Two, the performance. Oh how Philip Battley narrated the heck out of this book! He took Jess Faraday's amazing story and put such an incredible performance behind his reading. Every accent and every tone just burst with verisimilitude. It kills me that the search on his name over on audible only showed one other audiobook. I sincerely hope there's more from him.
Third - and last - there weren't compromises in the historical setting including gay characters. I rarely read historical gay fiction because so often the gay stuff sort of slides unnoticed among the rest of the tale. Somehow everyone the characters meet are happy and open-minded folks who understand these guys aren't evil (despite religion, law, and everything about the current culture saying they are). That these men are gay is a huge factor to the story, but not in a way that doesn't ring true.
Okay. I'm moving past reviewing and into gushing. Just trust me on this one. Read it or listen to it - I'm totally going to suggest you listen to it if you're at all an audiobook lover - and rejoice in the fact that there's a sequel, Turnbull House, on its way.
on September 21, 2012
The Affair of the Porcelain Dog, Jess Faraday's auspicious debut novel, is set in London in 1889--Oscar Wilde's world.
Dr. Cain Goddard is a night lecturer at King's College, hoping to become a professor. He sponsors and takes part in an athletic group known as the "Fighting Arts Society." He's also, secretly, a powerful crime lord known as the Duke of Dorset Street who owns brothels, gambling houses, and opium dens. A blackmailer who suddenly surfaces has evidence hidden in a porcelain dog that could send Goddard, despite his connections to the police and courts, to prison for sodomy.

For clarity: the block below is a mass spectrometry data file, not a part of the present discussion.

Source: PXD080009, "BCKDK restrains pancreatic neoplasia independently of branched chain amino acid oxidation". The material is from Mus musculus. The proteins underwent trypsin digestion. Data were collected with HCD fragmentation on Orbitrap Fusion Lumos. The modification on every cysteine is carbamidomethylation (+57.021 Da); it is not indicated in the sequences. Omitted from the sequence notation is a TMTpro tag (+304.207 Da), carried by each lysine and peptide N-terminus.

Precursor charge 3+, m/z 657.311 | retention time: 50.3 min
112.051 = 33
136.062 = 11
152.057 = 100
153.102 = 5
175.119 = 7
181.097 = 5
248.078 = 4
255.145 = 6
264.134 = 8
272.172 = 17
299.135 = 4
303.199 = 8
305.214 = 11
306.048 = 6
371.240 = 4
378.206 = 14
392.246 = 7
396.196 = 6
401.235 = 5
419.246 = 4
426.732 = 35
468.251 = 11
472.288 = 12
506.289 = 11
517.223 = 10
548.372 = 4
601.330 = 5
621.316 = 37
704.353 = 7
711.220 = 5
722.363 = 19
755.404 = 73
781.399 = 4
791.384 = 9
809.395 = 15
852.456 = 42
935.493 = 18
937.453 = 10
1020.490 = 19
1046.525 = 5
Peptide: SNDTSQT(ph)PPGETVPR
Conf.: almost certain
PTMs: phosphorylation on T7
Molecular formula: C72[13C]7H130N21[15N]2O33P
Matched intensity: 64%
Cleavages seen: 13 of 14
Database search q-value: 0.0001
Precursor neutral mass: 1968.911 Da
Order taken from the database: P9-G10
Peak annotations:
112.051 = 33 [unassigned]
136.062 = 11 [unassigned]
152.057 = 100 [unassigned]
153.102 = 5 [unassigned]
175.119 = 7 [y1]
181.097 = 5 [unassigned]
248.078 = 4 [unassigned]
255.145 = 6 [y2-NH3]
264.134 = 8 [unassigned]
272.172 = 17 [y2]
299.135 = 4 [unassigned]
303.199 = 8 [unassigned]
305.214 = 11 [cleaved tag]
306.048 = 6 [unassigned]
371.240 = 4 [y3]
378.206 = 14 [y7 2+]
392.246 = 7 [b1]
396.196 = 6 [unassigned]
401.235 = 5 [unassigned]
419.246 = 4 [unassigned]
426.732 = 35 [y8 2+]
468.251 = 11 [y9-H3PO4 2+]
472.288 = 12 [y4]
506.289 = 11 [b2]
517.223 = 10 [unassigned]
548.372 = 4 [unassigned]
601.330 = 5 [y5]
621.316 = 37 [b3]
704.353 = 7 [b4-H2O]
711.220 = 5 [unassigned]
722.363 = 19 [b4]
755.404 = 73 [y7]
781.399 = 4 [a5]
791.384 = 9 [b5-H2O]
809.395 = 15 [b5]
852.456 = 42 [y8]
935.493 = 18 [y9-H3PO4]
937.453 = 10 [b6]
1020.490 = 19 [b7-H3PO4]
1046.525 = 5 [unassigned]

Ira Adler is the twenty-five-year-old former rent boy Goddard rescued from the streets and took into his magnificent house as his kept boy two years previously.This is the way Goddard explains the situation: "It may be easier to love a poor man than a rich one, but life is much more comfortable with a rich one." In his former existence as a petty thief as well as a rent boy, Adler became an expert at picking locks. Goddard, having discovered the location of the porcelain dog, sends Adler to steal it. Goddard's enemy, Andrew St. Andrews, a detective, also wants the dog. A scandal some years ago got both Goddard and St. Andrews expelled from Cambridge.
A reader might expect Goddard and Adler to be entirely cold and calculating. Theirs is a world where ill-gotten money pays for sex. I discovered, to my delight, that they, as well as the other major characters in the novel, are many-layered, complicated human beings. Goddard is obviously in love with Adler. He educates him in order to pass him off as his personal secretary, but he also does it as an act of kindness. Adler isn't certain that what he feels for Goddard is love, but he genuinely admires the intellectual and physically fit crime lord and returns his affection.
The main conflict arises when Adler, in his frantic attempt to thwart the blackmailer, discovers Goddard's connection to a criminal activity far darker than prostitution, gambling, and selling opium. Adler questions whether he can remain the lavishly kept boy of the Duke of Dorset Street even if he does love him. But what kind of a life can Adler have if he leaves Goddard?